Wyoming is chock full of diverse landscapes. Tectonic plates continue to push and pull mountains, remodeling the terrain like playdough. Earthquakes rattle and shake tons of rock into place. Geothermal pools bubble, pop, and hiss with steam.
This COVID road trip takes us into the alien landscape of Yellowstone National Park. Earth has never looked so strange and beautiful.
There’s something freaky when you think about driving into the caldera of one of the largest volcanos on earth. The magma chambers have been active in Montana for over 2 million years. What makes Yellowstone extra special is the large variety of hot pools.
Thermophiles (bacteria and algae) create brilliant colored mats. Each of those colors supports life at a specific temperature range. Blue and Aquamarine are the hottest (up to 189F).
The hottest geyser’s are in the Norris Basin where trapped steam builds pressure 1,000′ below the surface. This boiling water speeds up the chamber and erupts into the air. Temperatures there are the hottest in the park ( 459F)
check this neat video produced by Berkley University :
This primeval environment is quite toxic. Groups of bison have been found dead, indicating a quick demise downwind from gas vents that emit flammable hydrogen sulfide and carbon dioxide. Sulfuric acid burns skin and causes difficulty breathing. The animals died from a chemical asphyxiant near the Norris Geyser Basin but there’s other low lying toxic areas in the park. One remote location is called “death gulch”. Rivers and streams in the park are monitored for arsenic, lead, mercury and other heavy metals. One ranger joked that if the national park hadn’t been created, it might be a superfund site. Thankfully, most tourists experience simple water vapor and not these poisons.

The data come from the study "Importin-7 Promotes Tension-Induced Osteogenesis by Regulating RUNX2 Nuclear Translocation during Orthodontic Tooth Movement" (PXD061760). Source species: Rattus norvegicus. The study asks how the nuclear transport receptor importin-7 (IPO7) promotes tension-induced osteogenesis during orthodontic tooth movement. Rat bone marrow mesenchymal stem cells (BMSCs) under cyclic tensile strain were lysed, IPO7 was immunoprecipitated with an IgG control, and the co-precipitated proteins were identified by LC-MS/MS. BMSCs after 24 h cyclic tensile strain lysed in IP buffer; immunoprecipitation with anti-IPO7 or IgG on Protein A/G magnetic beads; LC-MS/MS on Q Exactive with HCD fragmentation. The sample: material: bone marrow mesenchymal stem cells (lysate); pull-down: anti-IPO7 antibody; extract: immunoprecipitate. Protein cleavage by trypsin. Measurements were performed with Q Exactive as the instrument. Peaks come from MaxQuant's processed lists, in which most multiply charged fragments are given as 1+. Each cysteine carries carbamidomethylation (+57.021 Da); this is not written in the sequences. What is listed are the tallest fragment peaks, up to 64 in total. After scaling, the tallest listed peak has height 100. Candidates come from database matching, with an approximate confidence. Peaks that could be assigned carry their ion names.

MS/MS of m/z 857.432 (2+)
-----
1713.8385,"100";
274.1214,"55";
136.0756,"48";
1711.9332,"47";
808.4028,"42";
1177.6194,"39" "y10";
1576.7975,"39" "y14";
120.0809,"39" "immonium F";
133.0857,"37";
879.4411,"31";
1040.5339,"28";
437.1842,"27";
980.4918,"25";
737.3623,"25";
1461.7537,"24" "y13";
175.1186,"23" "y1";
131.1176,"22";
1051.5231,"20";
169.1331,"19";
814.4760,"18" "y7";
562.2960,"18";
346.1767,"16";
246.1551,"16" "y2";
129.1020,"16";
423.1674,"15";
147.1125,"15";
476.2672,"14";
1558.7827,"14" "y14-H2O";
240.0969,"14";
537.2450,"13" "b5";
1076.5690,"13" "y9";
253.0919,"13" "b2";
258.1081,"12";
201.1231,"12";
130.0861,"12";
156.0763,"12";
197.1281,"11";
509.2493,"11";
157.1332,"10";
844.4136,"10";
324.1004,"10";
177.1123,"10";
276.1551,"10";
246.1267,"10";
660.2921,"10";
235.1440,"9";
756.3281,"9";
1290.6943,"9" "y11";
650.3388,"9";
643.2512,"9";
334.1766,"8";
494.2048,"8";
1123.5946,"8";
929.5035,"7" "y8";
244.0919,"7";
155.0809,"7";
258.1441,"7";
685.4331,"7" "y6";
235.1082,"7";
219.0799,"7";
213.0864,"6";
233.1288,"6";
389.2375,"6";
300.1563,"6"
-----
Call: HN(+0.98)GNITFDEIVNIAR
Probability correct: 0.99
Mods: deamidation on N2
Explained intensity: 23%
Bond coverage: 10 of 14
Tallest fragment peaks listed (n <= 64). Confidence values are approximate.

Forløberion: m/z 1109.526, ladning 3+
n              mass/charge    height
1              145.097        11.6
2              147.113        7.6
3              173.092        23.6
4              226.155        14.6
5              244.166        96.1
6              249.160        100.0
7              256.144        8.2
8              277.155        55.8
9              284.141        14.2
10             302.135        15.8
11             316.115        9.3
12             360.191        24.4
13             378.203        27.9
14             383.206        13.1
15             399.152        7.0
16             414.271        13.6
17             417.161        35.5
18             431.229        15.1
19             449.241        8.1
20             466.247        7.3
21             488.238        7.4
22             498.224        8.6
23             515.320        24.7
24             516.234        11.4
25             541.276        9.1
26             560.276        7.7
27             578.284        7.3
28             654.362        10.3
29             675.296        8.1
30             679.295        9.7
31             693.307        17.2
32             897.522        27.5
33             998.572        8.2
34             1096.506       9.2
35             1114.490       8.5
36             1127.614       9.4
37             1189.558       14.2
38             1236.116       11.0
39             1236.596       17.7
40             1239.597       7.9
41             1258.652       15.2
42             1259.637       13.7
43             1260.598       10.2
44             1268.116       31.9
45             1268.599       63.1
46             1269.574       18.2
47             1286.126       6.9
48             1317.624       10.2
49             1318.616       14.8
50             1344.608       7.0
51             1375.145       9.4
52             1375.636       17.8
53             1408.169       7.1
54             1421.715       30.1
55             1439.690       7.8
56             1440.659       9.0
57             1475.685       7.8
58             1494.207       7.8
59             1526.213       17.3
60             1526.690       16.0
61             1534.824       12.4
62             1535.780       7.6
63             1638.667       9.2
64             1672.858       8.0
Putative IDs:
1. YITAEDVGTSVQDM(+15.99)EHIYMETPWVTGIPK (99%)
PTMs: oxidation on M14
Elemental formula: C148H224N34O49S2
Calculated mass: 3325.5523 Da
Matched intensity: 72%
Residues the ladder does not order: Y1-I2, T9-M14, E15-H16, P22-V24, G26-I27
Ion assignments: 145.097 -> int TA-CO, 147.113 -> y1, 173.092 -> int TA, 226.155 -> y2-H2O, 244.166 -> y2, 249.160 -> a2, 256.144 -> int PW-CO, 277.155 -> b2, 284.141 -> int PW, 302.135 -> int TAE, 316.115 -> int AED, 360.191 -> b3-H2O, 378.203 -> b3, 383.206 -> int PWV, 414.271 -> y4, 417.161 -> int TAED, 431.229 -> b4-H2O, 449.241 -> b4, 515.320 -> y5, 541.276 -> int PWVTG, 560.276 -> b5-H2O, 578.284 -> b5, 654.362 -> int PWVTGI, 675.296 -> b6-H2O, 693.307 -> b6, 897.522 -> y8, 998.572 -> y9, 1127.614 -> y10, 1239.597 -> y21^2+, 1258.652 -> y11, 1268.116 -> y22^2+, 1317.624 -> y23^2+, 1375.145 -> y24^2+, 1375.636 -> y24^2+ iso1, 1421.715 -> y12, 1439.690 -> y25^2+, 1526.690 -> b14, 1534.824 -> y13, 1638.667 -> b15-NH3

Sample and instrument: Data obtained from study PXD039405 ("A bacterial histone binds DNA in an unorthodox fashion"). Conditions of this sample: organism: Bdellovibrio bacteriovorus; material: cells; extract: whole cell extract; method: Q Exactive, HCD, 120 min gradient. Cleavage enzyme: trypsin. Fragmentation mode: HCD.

Yellowstone has a diverse animal population due to the thermal environment. Buffalo wander at will. This wolf was just beyond the distance of my camera lens. We saw several fox. Trumpeter Swans flew overhead. Big eyed Elk calmly watched tourists drive by.
Nothing matches the topography and geology of the park. The Grand Canyon of the Yellowstone is breathtaking in dramatic colors and shapes created by hydrothermally altered rhyolite sediments.
Huge hoodoos dot the landscape. The river flows 1,000′ below in the sculpted gorge and steam vents are pocketed in the walls above. We tried to get to artists point for sunrise, hoping that the lower falls would be illuminated by the sun. It took me 1 1/2 hours to realize that the location of the winter sun doesn’t highlight the falls.
We loved exploring here Halloween weekend. The park isn’t usually open that late, but COVID and good weather were on our side. It wasn’t crowded although goofy things did occur. We heard about 2 men arrested for trying to cook a chicken in one of the boiling pools. They’re lucky they didn’t slip and fall in. The bodies of previous rule breakers dissolved in the acid and were never recovered.